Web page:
How to Identify Business Risks

Many business owners, and those who embark on new business ventures, have the typical rosy and optimistic outlook of an entrepreneur. They see all the great potential of their business ventures and the rewards of realizing that potential. However, they often fail to consider risks and ways to mitigate them. They don’t always take advantage of help that is available to them for purposes of identifying and prioritizing by degrees all the risks and the associated effects if these risks becomes reality.

Every business plan should identify risks, keeping in mind that as the company hits certain milestones and growth projections, these risks will change. Once the risks are identified the owner must consider what can be done to remove them outright, reduce the likelihood of the risks occurring, reduce the effect if they do occur, and then have a plan for moving the business forward in spite of the effect of the occurrence of the risk. Unfortunately, some risks can’t be eliminated or the effect mitigated, other than having cash to deal with the occurrence, thus the need for various insurances.
Each business and ownership situation has its own unique risks over and above the general risks that are prevalent in most businesses. Each item has to be considered in the context of the specific business, ownership, employee, technology, asset base and business operations situation. Some insurance products businesses should carefully consider:

- Key person life insurance. What happens to the business if the key person or persons die? E.g. a star sales performer with critical customer relationships or key technology driver who provides the company’s competitive edge? The business needs cash to find a suitable replacement and cover losses while the replacement is found and begins to have a positive effect.

- Key person disability insurance. This is not for the affected person – this policy pays a company so that it can afford to hire temporary help while the key person is disabled and not able to contribute to the business. The temporary help may be a high priced contractor.

- Fire insurance on both owned and leased premises and all contents therein, including personal contents of employees stored there, such as computers, tools, software, etc.

- Business interruption insurance. A business may have its operations curtailed or shut down for a variety of reasons and, without business interruption insurance, can quickly be forced into insolvency and even bankruptcy.

- Third party liability insurance. Discuss with an insurance professional how wide ranging the policy is in order to be protected against the damages the business may be liable for because of defective products, missing critical delivery dates, various actions by the company’s employees to people external and internal to the company, a visitor tripping on your lobby carpet and cracking their head while falling, etc. The range of legally actionable acts and outcomes of corporate behaviour continues to grow and the damages awarded also appear to be growing.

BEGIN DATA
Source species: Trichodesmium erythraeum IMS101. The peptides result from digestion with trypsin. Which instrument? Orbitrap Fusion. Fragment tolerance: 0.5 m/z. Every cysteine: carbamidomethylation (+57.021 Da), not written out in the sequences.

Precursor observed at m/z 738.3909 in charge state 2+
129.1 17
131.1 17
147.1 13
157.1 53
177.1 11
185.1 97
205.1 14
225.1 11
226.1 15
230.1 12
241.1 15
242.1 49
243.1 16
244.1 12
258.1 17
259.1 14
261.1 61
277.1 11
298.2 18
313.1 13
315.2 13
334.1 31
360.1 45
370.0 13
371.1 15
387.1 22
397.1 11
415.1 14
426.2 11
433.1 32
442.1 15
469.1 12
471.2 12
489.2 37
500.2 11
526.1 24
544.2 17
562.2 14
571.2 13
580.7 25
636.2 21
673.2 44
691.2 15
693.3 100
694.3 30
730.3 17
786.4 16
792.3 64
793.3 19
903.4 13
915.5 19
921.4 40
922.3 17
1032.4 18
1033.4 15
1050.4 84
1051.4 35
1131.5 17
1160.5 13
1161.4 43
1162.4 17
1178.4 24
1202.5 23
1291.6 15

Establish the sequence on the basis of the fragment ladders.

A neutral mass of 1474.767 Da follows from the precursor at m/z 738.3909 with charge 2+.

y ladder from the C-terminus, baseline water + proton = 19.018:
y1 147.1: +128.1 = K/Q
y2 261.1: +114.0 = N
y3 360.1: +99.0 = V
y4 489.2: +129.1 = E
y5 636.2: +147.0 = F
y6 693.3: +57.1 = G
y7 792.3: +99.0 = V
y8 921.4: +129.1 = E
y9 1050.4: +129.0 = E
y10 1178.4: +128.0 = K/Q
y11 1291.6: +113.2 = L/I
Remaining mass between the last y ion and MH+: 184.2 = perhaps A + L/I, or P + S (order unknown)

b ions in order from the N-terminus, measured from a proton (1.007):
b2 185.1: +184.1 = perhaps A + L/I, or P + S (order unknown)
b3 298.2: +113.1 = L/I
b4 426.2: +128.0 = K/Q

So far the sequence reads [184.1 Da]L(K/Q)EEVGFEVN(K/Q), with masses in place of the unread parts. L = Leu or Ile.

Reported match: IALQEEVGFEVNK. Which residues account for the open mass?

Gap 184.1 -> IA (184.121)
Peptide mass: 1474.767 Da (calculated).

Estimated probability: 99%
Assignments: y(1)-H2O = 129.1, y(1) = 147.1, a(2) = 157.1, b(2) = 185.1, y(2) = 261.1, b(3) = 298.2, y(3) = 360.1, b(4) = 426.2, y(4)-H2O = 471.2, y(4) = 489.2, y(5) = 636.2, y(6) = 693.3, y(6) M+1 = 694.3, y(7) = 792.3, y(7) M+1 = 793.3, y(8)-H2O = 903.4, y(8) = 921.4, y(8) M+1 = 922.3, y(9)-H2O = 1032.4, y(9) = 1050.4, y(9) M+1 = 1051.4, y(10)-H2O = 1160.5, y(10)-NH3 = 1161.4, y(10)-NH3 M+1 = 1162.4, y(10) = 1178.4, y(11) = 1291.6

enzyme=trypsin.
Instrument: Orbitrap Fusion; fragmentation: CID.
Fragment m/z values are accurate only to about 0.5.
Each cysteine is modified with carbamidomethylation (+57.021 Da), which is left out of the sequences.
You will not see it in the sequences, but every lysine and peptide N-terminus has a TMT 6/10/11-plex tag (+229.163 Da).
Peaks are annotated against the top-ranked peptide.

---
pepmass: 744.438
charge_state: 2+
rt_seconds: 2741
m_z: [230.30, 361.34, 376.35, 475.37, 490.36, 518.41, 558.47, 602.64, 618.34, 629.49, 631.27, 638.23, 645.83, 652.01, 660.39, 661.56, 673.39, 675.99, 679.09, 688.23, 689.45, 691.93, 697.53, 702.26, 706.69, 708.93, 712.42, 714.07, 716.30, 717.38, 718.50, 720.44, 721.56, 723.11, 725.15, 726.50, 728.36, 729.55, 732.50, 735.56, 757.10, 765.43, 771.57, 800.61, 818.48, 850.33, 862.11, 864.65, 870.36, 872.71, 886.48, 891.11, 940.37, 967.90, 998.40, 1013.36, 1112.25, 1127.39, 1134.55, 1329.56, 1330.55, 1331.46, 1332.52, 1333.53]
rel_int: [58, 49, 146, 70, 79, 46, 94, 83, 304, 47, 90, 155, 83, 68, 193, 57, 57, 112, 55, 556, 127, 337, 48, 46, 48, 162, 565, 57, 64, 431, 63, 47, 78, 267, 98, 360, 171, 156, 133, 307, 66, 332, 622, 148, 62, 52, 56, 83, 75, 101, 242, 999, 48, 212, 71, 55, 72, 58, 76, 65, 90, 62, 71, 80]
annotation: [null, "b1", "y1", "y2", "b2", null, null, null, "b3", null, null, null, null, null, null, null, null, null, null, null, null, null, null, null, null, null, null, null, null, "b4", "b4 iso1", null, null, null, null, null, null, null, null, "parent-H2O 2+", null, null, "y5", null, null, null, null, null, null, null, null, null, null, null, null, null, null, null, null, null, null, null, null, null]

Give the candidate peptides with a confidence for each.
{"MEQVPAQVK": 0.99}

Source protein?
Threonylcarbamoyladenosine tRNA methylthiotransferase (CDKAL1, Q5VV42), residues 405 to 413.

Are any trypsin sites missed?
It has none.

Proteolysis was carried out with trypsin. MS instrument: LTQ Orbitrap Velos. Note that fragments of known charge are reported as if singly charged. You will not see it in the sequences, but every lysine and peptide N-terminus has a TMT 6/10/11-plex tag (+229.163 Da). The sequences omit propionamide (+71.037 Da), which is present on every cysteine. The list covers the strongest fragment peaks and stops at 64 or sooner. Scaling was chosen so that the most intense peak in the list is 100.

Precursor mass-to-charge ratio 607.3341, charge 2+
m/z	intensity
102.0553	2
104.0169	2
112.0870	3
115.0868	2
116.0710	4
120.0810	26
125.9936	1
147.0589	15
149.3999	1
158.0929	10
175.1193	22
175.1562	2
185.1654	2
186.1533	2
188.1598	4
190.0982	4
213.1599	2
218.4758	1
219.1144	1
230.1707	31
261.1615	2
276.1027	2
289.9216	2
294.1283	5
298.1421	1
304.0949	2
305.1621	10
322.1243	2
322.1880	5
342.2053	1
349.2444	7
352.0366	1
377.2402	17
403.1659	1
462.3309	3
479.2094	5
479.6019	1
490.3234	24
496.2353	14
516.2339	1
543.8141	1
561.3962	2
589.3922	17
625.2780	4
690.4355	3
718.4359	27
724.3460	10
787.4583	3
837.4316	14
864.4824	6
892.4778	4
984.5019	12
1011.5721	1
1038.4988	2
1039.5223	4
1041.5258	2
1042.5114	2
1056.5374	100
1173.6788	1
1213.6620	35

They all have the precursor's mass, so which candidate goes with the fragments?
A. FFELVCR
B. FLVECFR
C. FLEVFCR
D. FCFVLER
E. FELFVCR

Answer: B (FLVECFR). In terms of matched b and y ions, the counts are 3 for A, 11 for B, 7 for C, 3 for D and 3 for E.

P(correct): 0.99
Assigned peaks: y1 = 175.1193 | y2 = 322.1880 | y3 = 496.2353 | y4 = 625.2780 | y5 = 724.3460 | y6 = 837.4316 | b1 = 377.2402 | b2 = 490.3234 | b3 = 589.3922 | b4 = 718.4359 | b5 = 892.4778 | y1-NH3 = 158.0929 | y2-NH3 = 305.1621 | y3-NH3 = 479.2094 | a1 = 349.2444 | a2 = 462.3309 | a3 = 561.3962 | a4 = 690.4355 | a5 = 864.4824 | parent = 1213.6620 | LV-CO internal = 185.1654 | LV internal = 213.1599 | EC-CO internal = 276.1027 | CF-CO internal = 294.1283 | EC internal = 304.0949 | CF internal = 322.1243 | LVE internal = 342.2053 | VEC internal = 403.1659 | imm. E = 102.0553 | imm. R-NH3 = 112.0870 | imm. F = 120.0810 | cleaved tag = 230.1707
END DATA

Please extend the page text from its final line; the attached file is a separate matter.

- Errors and omissions insurance. This is generally really a “malpractice” insurance to cover the actions and services of professionals and businesses that provide service of a specialized or technical nature. Typically this type of insurance is utilized by engineers, lawyers, accountants, brokers, consultants and even construction companies and others of that type. The insurance covers damages caused by the provision of the service that is not a result of negligence or professional misconduct. This type of coverage also often covers the legal defence costs of fighting allegations of wrongdoing and damages.

Shareholder/Partner disputes

When a company is first started business partners and shareholders only see the upside. As the business evolves, things change and not everyone will always agree with the decisions made and the direction the company is taking. Shareholder disputes are a risk most small businesses do not plan for, but it can bring the business to its knees.

Any business that has more than one shareholder should have a properly documented and executed shareholder agreement so that there is certainty as to how specific possibilities or eventualities will be handled. Proper legal advice is required to draft this type of agreement. It is a very important document that should be seriously thought out to express the very committed intentions and objectives of the shareholders.